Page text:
What is Healthcare Science?
Healthcare Scientists work mainly in the NHS to help find out exactly what’s wrong with patients, recommend what needs to be done to help them and, in many cases, treat them too. They also work to develop and test new, sophisticated technology and techniques to provide safer and more effective ways to diagnose and manage medical problems and so improve patient care. Healthcare Scientists represent only around 5% of the total workforce in the NHS in Scotland, but it has been estimated that almost 80% of patient diagnoses can be attributed to their work. As science and technology rapidly advances their work is constantly evolving and they are at the forefront of innovation to provide safer and more effective ways to care for patients.
Healthcare scientists work in one of three different strands:
- Life sciences which is mainly laboratory based, for example, investigating diseases through blood and tissue analysis, determining genetic make ups and researching new scientific treatments for cancer and other diseases.
- Physiological sciences which is predominantly working directly with patients, for example, carrying out electrocardiograms (ECGs) to check how the heart is working, undertaking diagnostic tests to assess lung function, measuring eye function, assessing hearing and balance function and helping patients with sleep problems.
- Physical sciences and biomedical engineering, for example, rehabilitation engineering (as here at the SMART Centre), designing instruments and equipment to monitor patients’ progress, maintaining and servicing machinery such as dialysis machines, and making sure that equipment used in radiotherapy delivers the correct dosages.
Healthcare Science at the SMART Centre
There are two groups of Healthcare Scientists at the SMART Centre. The Clinical Scientists (Bioengineers) conduct assessments, prescribe and design bespoke medical devices for the Electronic Assistive Technology (EAT) Service, the Special Needs Design Service and the Wheelchair and Seating Service. They also provided scientific support, including risk assessment, for other SMART Services, such as the Gait Lab. The Healthcare Technologists (Technicians) assemble, manufacture and repair equipment for all the SMART Services that provide medical devices, including Prosthetics and Orthotics.
Last year marked the 50th anniversary of the establishment of a clinical bioengineering service in Edinburgh. At the start of last year’s Healthcare Science Week, several pages were added to the SMART website giving an historical overview of the past half century. It also has a list of historic and recent publications and conference presentations. Staff gathered to watch a slide show and share stories over lunchtime on Friday 3rd May, the day before the official anniversary. Examples of some of the slides are shown below. An article about bioengineering in Edinburgh by Michael Dolan and David Gow was published in the June edition of the Institute of Physics and Engineering’s journal, SCOPE and featured on the front cover (see above).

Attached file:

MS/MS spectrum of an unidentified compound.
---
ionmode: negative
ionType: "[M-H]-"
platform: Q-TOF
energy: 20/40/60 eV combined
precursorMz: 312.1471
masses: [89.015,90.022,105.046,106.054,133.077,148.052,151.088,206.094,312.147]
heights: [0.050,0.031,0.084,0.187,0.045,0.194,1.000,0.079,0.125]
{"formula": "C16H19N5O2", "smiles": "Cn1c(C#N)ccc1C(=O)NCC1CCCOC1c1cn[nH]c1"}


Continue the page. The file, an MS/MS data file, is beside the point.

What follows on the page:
In May 2013, David Gow was a finalist at the European Inventor Awards in the Small and Medium-sized Enterprises category for his work on cutting-edge upper limb prosthetics technology. Find out more about this at the awards website and also read the feature article on his work.
Graham Henderson, Michael Dolan and Colin Geggie were finalists in the BioQuarter Innovation Competition 2013 organised by Edinburgh BioQuarter for their novel prototype control device for powered wheelchairs that uses imaging technology to detect head tilt. This work was presented at the Recent Advances in Assistive Technology and Engineering (RAATE) Conference at Warwick on 25 November 2013. A copy of the presentation is available in PDF format.
On the 26th June 2013, the Scottish Health Secretary, Alex Neil, visited the SMART Centre to mark the launch of a new national service for military amputees. The service will provide veterans with advanced, state of the art prosthetics. It will be delivered by the SMART Centre and WestMARC in Glasgow. Read more about this in the BBC news and Scotsman reports.
For the third year, the SMART Centre linked up with Engineers Ireland and the Irish Posture and Mobility Network for their annual Transnational Day of Shared Learning on Wednesday 29th January 2014. The event was held in Dublin with around 80 participants. Five of the 15 presentations were given from Edinburgh.
If you wish to discover more about Healthcare Science and Healthcare Scientists, then check out the following websites and documents.
NHS Careers has a whole section of its website devoted to Healthcare Science. They also have an excellent leaflet on ‘Careers in Healthcare Science’ that includes a case study on a clinical engineering trainee on page 15.
Many Healthcare Scientists (including the SMART Centre’s Bioengineers) are regulated by the Health and Care Professions Council (HCPC). The HCPC have a register of professionals that meet their standards for training, professional skills and behaviour that can be checked by members of the public. They also regulate prosthetists, orthotists, physiotherapists, occupational therapists and many other professions.
In Scotland, the training and education of healthcare scientists is supported by NHS Education Scotland who aim to ensure a sustainable, fit-for-purpose workforce supply for NHS. Why not check out the Healthcare science section of their website?
The Institute of Physic and Engineering in Medicine’s ‘Spotlight on Electronic Technology for Independent Living’ provides at an excellent overview of current technology in this area and also provides insights into future provision.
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Written & compiled by Dr Michael J Dolan, SMART Centre, NHS Lothian, Edinburgh.
First published 14th March 2014. Last updated 16th March 2014. Version 1.1.